Food chain in a Swedish lake. Osprey feed on northern pike, which in turn feed on perch which eat bleak which eat crustaceans.

A food chain is a linear network of links in a food web, often starting with an autotroph (such as grass or algae), also called a producer, and typically ending at an apex predator (such as grizzly bears or killer whales), detritivore (such as earthworms and woodlice), or decomposer (such as fungi or bacteria). It is not the same as a food web. A food chain depicts relations between species based on what they consume for energy in trophic levels, and they are most commonly quantified in length-the number of links between a trophic consumer and the base of the chain.

Food chain studies play an important role in many biological studies.

Food chain stability is very important for the survival of most species. When only one element is removed from the food chain it can result in extinction or immense decreases of survival of a species. Many food chains and food webs contain a keystone species, a species that has a large impact on the surrounding environment and that can directly affect the food chain. If a keystone species is removed it can set the entire food chain off balance.[1]

The efficiency of a food chain depends on the energy first consumed by the primary producers.[2] This energy then moves through the trophic levels.


Food Chains were first discussed by al-Jahiz, a 10th century Arab philosopher.[3] The modern concepts of food chains and food webs were introduced by Charles Elton.[4][5][6]

Food Chain vs. Food Web

A food chain differs from a food web as a food chain follows a direct linear pathway of consumption and energy transfer. Natural interconnections between food chains make a food web, which are non-linear and depict interconnecting pathways of consumption and energy transfer.

Trophic Levels

Food chain models typically predict that communities are controlled by predators at the top and plants (autotrophs or producers) at the bottom.[7]

Trophic pyramids (also called ecological pyramids) model trophic levels in a food chain and/or biomass productivity.

Thus, the foundation of the food chain typically consists of primary producers. Primary producers, or autotrophs, utilize energy derived from either sunlight or inorganic chemical compounds to create complex organic compounds, such as starch, for energy. Because the sun's light is necessary for photosynthesis, most life could not exist if the sun disappeared. Even so, it has recently been discovered that there are some forms of life, chemotrophs, that appear to gain all their metabolic energy from chemosynthesis driven by hydrothermal vents, thus showing that some life may not require solar energy to thrive. Chemosynthetic bacteria and archaea use hydrogen sulfide and methane from hydrothermal vents and cold seeps as an energy source (just as plants use sunlight) to produce carbohydrates; they form the base of the food chain in regions with little to no sunlight.[8] Regardless of where the energy is obtained, a species that produces its own energy lies at the base of the food chain model, and is a critically important part of an ecosystem.[9]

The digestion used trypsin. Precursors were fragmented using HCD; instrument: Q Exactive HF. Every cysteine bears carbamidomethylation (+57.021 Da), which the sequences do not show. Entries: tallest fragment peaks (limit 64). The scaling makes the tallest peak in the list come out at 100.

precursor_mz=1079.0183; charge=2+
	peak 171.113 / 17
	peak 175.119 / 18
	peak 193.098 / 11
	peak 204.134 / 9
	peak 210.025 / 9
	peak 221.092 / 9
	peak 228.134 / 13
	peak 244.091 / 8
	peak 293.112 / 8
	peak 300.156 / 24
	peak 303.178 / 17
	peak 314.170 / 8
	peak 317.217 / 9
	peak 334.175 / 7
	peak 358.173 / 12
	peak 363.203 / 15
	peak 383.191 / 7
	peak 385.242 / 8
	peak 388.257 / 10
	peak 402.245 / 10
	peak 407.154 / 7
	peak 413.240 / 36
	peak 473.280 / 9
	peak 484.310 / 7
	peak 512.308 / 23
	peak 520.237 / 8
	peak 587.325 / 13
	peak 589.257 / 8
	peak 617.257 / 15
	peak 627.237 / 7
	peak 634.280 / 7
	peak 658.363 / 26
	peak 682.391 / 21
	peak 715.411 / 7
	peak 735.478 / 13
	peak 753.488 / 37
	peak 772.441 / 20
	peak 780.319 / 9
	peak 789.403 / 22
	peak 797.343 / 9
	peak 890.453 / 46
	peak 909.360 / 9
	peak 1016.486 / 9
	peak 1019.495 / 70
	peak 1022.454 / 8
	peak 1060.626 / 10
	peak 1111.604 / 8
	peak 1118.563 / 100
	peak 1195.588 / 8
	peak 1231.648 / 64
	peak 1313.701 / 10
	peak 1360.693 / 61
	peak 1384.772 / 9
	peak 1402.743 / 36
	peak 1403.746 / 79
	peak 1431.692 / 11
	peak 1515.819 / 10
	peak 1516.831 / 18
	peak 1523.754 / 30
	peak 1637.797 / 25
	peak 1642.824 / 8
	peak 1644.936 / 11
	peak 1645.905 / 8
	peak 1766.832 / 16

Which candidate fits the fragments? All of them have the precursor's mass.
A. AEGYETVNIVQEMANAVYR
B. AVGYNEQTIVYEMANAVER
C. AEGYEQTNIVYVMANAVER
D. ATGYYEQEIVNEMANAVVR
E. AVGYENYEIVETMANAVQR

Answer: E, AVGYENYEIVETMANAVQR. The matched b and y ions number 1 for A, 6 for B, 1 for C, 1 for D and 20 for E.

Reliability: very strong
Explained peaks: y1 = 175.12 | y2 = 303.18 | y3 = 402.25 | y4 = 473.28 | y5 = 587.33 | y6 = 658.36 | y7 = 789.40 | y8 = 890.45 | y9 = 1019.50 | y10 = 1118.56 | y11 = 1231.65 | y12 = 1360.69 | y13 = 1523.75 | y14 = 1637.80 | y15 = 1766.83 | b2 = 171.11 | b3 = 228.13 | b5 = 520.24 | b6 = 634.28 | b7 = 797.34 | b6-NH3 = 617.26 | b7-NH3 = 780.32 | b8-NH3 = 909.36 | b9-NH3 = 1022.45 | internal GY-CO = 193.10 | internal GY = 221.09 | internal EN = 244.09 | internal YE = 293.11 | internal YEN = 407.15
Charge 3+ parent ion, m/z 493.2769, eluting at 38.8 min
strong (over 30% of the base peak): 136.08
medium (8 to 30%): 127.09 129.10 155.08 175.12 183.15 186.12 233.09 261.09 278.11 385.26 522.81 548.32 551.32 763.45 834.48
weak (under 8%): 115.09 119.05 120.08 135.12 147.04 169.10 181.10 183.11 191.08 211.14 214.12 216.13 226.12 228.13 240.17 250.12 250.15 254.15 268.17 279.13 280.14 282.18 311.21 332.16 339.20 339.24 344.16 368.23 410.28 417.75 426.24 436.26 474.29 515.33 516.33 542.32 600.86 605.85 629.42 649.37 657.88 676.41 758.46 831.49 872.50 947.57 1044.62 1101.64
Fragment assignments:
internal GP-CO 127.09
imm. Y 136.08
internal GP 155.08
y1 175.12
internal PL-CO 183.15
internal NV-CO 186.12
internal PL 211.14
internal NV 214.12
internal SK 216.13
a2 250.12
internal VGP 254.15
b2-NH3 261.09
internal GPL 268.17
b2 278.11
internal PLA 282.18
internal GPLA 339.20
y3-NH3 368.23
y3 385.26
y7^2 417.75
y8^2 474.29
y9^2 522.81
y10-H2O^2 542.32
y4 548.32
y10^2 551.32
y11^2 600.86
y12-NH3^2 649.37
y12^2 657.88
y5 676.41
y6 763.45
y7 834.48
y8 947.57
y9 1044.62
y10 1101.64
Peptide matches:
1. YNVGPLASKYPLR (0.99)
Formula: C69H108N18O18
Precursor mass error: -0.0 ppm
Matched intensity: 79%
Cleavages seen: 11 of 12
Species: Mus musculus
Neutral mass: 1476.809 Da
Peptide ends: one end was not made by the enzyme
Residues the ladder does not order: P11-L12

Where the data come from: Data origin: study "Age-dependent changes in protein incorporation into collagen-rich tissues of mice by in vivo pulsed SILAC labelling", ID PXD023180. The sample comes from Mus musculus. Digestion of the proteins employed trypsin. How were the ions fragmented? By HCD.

Higher trophic levels cannot produce their own energy and so must consume producers or other life that itself consumes producers. In the higher trophic levels lies consumers (secondary consumers, tertiary consumers, etc.).Consumers are organisms that eat other organisms. All organisms in a food chain, except the first organism, are consumers. Secondary consumers eat and obtain energy from primary consumers, tertiary consumers eat and obtain energy from secondary consumers, etc.

At the highest trophic level is typically an apex predator; a consumer with no natural predators in the food chain model.

When any trophic level dies, detritivores and decomposers consume their organic material for energy and expel nutrients into the environment in their waste. Decomposers and detritivores break down the organic compounds into simple nutrients that are returned to the soil. These are the simple nutrients that plants require to create organic compounds. It is estimated that there are more than 100,000 different decomposers in existence.

Models of trophic levels also often model energy transfer between trophic levels. Primary consumers get energy from the producer and pass it to the secondary and tertiary consumers.


Food chains are vital in ecotoxicology studies, which trace the pathways and biomagnification of environmental contaminants. [10] It is also necessary to consider interactions amongst different trophic levels to predict community dynamics; food chains are often the base level for theory development of trophic levels and community/ecosystem investigations.[7]